Lawmakers making good on promise to Washoe
A bill that would give the Washoe Tribe 24 acres in the Lake Tahoe Basin unanimously passed the full Senate and now moves to the House.
Co-sponsored by Nevada Sens. Harry Reid and John Ensign, the legislation regarding the area known as Skunk Harbor — between Sand Harbor and Glenbrook — is now being guided through the House by Rep. Jim Gibbons, R-Nev.
Last week, the House version passed through committee and is on its way to the floor for a vote before moving on to President George Bush.
“This land is a fundamental part of who the Washoe are as a people,” Reid, a Democrat, said in a statement. “Conveying this land will allow the tribe to preserve their rich history and cultural identity. For centuries, the tribe preserved and protected Lake Tahoe and with this legislation a portion of the land can be returned to their stewardship.”
The Washoe Tribe Lake Tahoe Access Act directs the U.S. Secretary of Agriculture to give 24.3 acres of U.S. Forest Service land north of Skunk Harbor to the tribe for traditional customary uses. It prohibits commercial, residential or recreational development.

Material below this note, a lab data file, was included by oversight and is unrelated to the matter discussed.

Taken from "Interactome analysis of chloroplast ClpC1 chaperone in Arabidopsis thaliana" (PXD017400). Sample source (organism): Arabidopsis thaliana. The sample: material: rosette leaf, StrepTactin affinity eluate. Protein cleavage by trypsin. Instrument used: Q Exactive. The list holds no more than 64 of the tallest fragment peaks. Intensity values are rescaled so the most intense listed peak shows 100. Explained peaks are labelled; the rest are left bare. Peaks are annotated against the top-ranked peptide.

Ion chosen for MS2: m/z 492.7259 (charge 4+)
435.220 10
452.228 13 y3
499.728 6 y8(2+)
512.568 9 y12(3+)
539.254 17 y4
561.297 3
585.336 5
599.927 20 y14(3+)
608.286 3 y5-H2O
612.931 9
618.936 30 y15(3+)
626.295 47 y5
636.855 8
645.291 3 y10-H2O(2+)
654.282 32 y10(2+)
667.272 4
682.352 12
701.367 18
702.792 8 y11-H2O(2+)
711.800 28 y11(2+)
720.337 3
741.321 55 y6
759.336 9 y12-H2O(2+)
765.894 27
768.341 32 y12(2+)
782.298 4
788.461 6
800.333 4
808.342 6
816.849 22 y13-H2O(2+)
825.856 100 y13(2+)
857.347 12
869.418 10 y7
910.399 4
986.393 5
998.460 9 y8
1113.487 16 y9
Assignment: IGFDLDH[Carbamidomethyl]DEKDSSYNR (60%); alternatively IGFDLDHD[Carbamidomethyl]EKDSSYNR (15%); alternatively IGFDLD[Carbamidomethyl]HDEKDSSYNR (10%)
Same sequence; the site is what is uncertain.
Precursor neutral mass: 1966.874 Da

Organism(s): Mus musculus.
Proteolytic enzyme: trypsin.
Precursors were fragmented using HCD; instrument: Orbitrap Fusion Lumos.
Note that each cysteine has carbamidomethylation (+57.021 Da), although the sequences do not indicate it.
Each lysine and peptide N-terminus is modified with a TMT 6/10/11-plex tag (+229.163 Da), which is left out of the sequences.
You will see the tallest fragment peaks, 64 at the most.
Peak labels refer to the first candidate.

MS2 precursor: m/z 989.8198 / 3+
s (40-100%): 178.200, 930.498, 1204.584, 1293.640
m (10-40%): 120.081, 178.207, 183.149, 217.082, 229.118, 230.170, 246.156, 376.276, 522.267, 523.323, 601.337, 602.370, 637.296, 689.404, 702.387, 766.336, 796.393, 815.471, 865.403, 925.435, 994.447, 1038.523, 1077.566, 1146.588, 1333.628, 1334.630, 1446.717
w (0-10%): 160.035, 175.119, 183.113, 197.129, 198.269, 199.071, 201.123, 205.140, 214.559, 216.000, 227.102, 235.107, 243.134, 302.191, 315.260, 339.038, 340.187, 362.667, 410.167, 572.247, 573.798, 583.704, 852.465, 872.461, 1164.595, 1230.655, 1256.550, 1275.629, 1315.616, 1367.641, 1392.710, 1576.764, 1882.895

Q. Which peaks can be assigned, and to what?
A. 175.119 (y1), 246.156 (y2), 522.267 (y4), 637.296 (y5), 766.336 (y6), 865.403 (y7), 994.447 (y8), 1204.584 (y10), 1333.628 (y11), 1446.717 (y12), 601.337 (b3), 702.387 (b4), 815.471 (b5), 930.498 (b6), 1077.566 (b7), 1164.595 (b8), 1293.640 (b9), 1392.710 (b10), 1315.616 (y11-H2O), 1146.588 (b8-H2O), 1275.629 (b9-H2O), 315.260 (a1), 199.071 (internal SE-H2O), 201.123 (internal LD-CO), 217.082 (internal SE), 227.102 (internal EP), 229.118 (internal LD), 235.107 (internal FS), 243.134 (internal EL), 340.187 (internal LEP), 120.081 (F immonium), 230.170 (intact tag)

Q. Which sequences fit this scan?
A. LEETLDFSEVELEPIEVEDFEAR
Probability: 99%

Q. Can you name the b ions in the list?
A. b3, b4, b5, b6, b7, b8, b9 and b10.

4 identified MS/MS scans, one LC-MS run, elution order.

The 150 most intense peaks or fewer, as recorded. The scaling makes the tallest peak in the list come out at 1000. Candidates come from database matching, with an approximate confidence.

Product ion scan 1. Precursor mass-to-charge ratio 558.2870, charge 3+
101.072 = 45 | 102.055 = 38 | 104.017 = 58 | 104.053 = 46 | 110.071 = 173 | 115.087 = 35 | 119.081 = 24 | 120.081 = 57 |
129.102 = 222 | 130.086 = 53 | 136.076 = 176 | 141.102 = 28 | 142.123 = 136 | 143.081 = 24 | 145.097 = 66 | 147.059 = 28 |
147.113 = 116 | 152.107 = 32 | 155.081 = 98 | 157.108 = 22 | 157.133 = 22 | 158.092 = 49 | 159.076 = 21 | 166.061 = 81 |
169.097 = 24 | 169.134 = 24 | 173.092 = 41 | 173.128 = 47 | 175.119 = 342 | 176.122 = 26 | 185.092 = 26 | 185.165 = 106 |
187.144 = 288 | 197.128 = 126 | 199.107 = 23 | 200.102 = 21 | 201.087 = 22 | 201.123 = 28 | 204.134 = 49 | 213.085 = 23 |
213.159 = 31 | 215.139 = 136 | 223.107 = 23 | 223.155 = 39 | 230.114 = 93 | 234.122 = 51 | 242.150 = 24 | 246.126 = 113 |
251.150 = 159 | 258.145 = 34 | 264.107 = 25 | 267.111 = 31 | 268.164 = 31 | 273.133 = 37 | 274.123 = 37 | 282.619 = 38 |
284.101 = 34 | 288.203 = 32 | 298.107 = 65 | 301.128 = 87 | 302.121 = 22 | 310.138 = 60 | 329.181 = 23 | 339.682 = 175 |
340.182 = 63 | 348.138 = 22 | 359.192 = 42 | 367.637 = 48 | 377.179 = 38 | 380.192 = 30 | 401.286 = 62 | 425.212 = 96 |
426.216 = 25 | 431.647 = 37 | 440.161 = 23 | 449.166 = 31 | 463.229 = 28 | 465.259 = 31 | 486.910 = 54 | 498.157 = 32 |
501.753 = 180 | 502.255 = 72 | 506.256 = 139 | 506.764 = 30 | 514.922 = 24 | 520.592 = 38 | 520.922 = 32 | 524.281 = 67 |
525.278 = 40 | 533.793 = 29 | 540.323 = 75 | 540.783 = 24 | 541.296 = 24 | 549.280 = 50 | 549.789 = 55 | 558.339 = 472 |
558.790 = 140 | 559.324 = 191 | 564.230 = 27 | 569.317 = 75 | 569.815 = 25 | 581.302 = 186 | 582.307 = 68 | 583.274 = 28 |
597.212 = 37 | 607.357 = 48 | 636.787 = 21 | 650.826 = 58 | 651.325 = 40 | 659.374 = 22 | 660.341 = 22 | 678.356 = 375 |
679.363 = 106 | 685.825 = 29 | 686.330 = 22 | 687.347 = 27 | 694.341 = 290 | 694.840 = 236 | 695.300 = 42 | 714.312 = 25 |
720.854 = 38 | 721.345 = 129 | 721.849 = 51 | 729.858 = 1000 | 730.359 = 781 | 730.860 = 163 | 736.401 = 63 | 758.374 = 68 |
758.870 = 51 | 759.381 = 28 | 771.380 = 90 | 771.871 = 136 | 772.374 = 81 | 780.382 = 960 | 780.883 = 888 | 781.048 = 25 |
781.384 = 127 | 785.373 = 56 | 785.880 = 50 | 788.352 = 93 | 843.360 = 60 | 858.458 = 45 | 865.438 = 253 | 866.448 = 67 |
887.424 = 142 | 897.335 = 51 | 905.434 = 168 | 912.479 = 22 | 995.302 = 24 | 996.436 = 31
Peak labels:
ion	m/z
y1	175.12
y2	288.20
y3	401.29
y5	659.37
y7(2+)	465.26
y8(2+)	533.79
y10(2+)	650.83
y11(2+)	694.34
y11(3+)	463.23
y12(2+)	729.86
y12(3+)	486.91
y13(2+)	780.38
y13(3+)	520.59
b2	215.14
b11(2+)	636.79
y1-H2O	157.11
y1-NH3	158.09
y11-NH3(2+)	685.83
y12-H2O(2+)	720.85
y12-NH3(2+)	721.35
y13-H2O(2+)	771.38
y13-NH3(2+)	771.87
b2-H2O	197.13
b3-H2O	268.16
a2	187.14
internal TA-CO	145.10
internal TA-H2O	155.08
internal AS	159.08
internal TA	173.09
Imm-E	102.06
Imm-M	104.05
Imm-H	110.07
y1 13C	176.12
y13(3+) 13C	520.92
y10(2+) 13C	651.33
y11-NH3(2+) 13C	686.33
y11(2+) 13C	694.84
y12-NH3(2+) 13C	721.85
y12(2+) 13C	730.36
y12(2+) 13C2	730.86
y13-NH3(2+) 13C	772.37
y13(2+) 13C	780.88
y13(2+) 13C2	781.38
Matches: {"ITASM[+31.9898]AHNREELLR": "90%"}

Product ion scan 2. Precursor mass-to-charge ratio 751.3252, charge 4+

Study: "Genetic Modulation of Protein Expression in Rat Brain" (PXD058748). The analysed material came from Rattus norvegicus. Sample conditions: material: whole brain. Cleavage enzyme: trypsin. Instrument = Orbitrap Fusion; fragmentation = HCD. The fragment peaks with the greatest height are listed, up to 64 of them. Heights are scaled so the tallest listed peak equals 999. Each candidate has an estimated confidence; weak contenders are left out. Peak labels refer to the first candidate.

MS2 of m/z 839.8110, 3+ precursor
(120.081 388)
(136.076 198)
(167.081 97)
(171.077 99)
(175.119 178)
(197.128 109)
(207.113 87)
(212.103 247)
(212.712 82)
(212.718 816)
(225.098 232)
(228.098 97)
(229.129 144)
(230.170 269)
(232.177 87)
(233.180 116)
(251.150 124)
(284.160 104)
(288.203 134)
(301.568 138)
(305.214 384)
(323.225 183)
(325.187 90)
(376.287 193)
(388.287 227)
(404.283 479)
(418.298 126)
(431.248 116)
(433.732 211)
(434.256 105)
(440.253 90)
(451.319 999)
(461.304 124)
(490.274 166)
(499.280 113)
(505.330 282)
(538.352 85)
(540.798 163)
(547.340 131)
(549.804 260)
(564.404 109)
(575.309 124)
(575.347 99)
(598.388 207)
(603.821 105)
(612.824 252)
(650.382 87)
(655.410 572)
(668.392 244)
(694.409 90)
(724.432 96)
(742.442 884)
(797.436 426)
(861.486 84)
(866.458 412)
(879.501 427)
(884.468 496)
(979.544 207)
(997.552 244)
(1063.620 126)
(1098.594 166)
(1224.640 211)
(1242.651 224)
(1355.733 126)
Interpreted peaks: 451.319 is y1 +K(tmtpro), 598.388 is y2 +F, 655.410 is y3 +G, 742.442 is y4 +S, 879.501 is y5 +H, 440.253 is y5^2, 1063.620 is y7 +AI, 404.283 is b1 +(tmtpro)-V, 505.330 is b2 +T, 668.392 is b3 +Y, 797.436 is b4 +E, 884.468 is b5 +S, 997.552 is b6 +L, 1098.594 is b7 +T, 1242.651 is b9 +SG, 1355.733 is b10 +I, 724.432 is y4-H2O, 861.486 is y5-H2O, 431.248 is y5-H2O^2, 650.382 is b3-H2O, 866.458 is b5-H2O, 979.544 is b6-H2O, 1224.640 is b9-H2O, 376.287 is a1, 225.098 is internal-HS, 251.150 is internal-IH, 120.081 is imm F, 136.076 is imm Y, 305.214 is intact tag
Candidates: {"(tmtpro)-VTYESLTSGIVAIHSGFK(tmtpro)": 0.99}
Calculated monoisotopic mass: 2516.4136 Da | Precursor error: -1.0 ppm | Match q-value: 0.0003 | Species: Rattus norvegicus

“This land is vital to the Washoe tribe in maintaining their rich culture and history,” Ensign, a Republican, said. “This legislation provides the Washoe with a place for them to continue in their strong appreciation of the ancient ceremonies and traditions and allows them to pave the way for future generations to carry on those sacred customs.”
The legislation is a result of the 1997 Presidential Forum at Lake Tahoe, which brought together federal, state and local government leaders to address Lake Tahoe protection. One of the goals of the forum was to support the traditional and customary use of the Lake Tahoe Basin by the Washoe Tribe.
“This is wonderful news,” said Washoe Tribe Chairman Brian Wallace. “It has almost been a century and a half since the Washoe people were forcibly removed from Lake Tahoe. The lake is a place to which we have sacred connections and is the source of much of our culture. The Washoe people, especially the elders, are going to be very pleased.”
By coincidence, Wallace said the tribe is celebrating the birthday of Winona James, the oldest living Washoe tribal member.
“This will be some nice icing on her cake,” Wallace said.
Gibbons said the bill had full support in committee and will, sometime in the coming weeks, go through to the full House.
“It is only fitting that the Washoe Nation would be reunited with ancestral land at Lake Tahoe,” Gibbons said. “I am hopeful that the show of support shown will soon be reflected on the floor of the House of Representatives.”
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